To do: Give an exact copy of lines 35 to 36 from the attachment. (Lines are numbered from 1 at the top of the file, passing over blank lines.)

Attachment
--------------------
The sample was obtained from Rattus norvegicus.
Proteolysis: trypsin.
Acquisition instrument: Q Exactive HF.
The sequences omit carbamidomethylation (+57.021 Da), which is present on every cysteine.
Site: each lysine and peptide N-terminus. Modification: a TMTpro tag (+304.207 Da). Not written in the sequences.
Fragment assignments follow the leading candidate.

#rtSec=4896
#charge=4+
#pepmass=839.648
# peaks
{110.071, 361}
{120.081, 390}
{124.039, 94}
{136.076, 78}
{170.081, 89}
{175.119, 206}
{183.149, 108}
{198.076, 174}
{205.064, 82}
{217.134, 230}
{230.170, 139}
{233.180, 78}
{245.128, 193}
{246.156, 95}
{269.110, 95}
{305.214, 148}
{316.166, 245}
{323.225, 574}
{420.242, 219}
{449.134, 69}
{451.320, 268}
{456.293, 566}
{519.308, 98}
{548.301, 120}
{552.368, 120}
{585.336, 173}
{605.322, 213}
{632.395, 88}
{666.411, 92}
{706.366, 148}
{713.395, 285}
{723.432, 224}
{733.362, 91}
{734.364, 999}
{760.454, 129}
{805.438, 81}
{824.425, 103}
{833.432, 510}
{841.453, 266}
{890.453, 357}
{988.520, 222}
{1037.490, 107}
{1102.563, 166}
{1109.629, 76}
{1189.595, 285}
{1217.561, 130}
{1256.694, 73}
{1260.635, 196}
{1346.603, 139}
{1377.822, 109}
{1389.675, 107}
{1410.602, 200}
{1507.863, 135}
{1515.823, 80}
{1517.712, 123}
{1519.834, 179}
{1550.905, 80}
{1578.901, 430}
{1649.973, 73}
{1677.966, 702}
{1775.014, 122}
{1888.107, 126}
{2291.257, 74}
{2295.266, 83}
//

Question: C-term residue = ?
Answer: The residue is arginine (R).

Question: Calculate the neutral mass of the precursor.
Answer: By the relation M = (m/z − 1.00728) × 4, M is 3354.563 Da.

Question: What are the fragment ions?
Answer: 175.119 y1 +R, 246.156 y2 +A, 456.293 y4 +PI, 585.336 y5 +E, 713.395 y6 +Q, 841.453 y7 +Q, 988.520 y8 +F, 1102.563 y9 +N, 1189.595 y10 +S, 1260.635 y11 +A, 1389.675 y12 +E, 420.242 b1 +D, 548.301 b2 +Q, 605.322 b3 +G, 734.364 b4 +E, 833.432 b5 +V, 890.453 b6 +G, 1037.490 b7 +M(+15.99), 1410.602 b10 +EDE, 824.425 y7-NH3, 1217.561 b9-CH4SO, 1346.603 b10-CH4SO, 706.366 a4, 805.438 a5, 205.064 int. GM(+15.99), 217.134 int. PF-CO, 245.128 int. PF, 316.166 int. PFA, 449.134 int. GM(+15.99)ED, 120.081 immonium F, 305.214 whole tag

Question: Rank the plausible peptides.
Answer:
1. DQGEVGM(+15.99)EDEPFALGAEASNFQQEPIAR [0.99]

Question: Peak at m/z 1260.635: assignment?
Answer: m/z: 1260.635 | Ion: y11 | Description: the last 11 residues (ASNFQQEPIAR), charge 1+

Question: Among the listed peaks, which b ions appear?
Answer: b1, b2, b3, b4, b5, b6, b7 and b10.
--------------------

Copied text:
{552.368, 120}
{585.336, 173}